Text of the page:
Why Is Self-Care Important?

Modern society is hyper-focused on material and career-based success, with these pursuits often usurping everything else in terms of importance. The result of this phenomenon is that after factoring in familial and social responsibilities, neglecting one’s well-being becomes increasingly likely.

Self-care is an effort to return focus and energy to one’s physical, mental and emotional health. Doing so is vital because an individual may become incapacitated in some way if they neglect their welfare. Consequently, the individual in question will no longer be able to effectively fulfill their work and home responsibilities.


What Are the Types of Self-Care?

Depending on one’s circumstances and context, various types of self-care can effectively improve their quality of life.


Self-Care Activities

Various activities constitute self-care. For many, exercise is a self-care pursuit of choice. Being active can produce “a natural high” caused by the release of the neurotransmitters (i.e., nervous system communication molecules) dopamine and serotonin. Dopamine is involved in regulating motivation, while serotonin regulates mood. Exercise can also help relieve stress, improve blood flow, increase sleep quality and boost energy.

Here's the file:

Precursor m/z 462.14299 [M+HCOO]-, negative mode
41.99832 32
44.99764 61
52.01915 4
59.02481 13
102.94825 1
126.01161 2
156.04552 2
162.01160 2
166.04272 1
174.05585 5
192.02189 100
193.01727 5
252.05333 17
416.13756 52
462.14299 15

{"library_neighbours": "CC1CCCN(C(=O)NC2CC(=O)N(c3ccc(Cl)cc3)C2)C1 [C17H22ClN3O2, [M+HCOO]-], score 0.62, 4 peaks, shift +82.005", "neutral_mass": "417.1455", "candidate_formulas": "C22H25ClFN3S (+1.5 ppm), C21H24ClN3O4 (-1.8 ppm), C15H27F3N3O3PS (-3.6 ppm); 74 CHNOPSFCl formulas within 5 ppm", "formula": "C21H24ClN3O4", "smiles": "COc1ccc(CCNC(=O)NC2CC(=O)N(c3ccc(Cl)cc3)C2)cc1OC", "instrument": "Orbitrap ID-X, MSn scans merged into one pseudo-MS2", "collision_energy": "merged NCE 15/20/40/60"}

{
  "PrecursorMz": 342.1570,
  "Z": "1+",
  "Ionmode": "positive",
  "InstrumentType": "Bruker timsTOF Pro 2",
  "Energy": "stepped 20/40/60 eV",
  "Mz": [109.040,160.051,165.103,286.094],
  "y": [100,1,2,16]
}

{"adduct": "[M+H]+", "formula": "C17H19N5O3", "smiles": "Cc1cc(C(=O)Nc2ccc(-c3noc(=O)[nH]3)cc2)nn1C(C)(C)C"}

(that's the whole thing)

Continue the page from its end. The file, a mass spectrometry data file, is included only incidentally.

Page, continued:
Yoga is a prevalent self-care exercise due to its dual benefits of practicing and improving physical and mental well-being.

Other forms of active self-care include:

  • Stimulating one’s creative side through art.
  • Sharpening cognitive abilities with problem-solving games.
  • Making time to clean and pamper oneself thoroughly.
  • Adorning the space which one inhabits.


Passive Self-Care

You can also achieve self-care by avoiding harmful behaviors and upholding commitments to improve well-being. For example, sticking to a plan or checklist through prioritization is a form of self-care.

You can also honor these kinds of commitments by not overspending on luxuries, not indulging in unhealthy foods, reducing alcohol consumption and avoiding the company of members of toxic social dynamics.

Honoring boundaries set with colleagues, superiors at work, family and friends is also a form of self-care since it entails putting yourself first.


What Self-Care Is Not

Self-care is not a philosophy of abundance and indulgence but one to mitigate burnout and improve longevity.